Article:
Thursday, September 10, 2009

A Public Option, Unless There Isn't

OpenLeft is an excellent blog and I'm sure Mike Lux is a sincere and well-meaning individual. But I have a beachfront property in Arizona I'd like to sell him- and at a special price, just for him.

Last night, following President Obama's speech to a captive audience of Congress, Lux wrote in part:

I was pleased that he made clear not only that he was for a public option, but gave a full-throated multi-paragraph defense of it. He did what public option advocates needed him to do, which was to make clear that he supported it.

Mr. Lux apparently didn't watch the same speech I, or Jane Hamsher, did. Admittedly, the President did refer

to a provision in our plan that allows the uninsured and small businesses to choose a publicly-sponsored insurance option, administered by the government, just like Medicaid or Medicare.

(Sarcasm alert) Big news! President Obama likes the idea of a public option (or, rather, a "publicly-sponsored insurance option." But he vigorously qualified that support several times:

- It would only be an option for those who don't have insurance.... (and) based on Congressional Budget Office estimates, we believe that less than 5% of Americans would sign up."

Here, the President is endorsing an option so enthusiastically that he feels it necessary to point out that it would apply to very few individuals.

- I've insisted that, like any private insurance company, the public insurance option would have to be self-sufficient and rely on the premiums it collects.

The option would "rely on the premiums it collects." Those eligible to choose the option are disproportionately poor- and are going to find it extremely difficult to pay the premiums. The people (such as young, healthy persons) who are able to pay the premiums had decided to forego buying insurance. They will not be amused at having to buy it now, though this requirement might be necessary.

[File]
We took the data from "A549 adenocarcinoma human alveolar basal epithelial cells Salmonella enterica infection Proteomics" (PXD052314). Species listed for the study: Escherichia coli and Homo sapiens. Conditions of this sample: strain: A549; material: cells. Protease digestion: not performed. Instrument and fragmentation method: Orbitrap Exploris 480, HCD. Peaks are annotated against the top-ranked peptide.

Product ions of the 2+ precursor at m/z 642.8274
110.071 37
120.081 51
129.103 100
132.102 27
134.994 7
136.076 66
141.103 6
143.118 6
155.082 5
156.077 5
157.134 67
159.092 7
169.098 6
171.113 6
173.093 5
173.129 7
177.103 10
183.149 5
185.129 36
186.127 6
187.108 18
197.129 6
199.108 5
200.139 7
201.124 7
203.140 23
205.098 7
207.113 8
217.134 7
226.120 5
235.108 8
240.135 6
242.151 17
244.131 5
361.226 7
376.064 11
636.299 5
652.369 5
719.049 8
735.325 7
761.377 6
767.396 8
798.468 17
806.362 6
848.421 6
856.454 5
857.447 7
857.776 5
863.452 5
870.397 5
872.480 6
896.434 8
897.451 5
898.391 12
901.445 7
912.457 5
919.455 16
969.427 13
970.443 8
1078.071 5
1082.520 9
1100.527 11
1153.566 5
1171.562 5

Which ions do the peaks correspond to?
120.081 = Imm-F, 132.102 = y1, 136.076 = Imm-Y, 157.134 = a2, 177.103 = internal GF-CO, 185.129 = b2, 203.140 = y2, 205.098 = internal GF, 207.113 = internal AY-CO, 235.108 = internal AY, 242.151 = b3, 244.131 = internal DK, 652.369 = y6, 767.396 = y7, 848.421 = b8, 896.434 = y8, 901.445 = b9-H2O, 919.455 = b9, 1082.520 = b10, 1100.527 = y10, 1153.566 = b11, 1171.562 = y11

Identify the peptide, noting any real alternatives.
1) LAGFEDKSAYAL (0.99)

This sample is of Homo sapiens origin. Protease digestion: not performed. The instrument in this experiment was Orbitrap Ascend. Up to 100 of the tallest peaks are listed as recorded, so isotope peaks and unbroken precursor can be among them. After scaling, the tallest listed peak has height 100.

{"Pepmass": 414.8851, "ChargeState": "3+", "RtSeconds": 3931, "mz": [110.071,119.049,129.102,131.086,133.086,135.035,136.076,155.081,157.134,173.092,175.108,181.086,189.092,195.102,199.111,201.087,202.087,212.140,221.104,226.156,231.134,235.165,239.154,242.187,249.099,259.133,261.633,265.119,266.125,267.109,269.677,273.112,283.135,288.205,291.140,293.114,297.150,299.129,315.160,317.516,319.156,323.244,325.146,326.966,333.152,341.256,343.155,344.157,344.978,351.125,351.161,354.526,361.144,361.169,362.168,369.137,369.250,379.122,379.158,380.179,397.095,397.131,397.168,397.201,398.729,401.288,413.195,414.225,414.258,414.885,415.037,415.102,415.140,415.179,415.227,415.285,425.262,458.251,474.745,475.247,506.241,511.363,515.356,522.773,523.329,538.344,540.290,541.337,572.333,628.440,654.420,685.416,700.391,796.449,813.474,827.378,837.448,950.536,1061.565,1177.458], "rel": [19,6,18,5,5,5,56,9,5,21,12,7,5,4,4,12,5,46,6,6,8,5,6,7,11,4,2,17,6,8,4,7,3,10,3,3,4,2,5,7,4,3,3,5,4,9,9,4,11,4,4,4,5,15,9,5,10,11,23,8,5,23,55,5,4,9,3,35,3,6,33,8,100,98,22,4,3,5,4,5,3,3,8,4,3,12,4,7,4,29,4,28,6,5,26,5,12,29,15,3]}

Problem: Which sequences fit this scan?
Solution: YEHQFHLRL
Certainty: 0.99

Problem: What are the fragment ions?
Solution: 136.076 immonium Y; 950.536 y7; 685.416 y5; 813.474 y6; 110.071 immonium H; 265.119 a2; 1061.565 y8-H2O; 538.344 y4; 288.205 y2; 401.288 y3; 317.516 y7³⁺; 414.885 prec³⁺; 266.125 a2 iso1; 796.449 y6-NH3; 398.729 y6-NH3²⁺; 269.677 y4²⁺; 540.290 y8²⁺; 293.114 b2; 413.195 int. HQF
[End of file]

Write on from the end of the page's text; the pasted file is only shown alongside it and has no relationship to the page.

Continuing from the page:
- It's- it's worth noting that a strong majority of Americans still favor a public insurance option of the sort I've proposed tonight.

Absolutely true- when asked by objective pollsters about a public option- without a reference to "triggers"- most respondents have been supportive. The President, however, clearly did not foreclose the possibility of the trigger mechanism, which would fundamentally change the nature of the health care plan.

- To my progressive friends, I would remind you that for decades, the driving idea behind reform has been to end insurance company abuses and make coverage available for those without it.

Everyone is (or thinks he/she is) opposed to "abuses" of anything by anyone. And making coverage available for those without coverage is a very commendable goal- but availablity without affordability is of little value. Still, there is that pesky little matter of cost.

- The public option- the public option is only a means to that end, and we should remain open to other ideas that accomplish our ultimate goal.

Not only is Obama making it clear he is not committed to a public option, but suggesting that if a plan makes "coverage available for those without it" while the cost of health care continues to rise and quality does not improve, well, we've "accomplish(ed) our ultimate goal."

- For example- for example, some have suggested that the public option go into effect only in those markets where insurance companies are not providing affordable policies. Others have proposed a co-op or another non-profit entity to administer the plan.

These are all constructive ideas worth exploring.


Evidently, to this President practically all "ideas (are) worth exploring." All except single-payer- and, to be fair, one in which we would "end employer-based systems and leave individuals to buy health insurance on their own." To Mr. Obama, these are equally radical ideas- a)some form of single-payer (such as Medicare for all) systems not uncommon in the rest of the developed world and b)barring government or the private sector from providing any assistance at all. Seriously.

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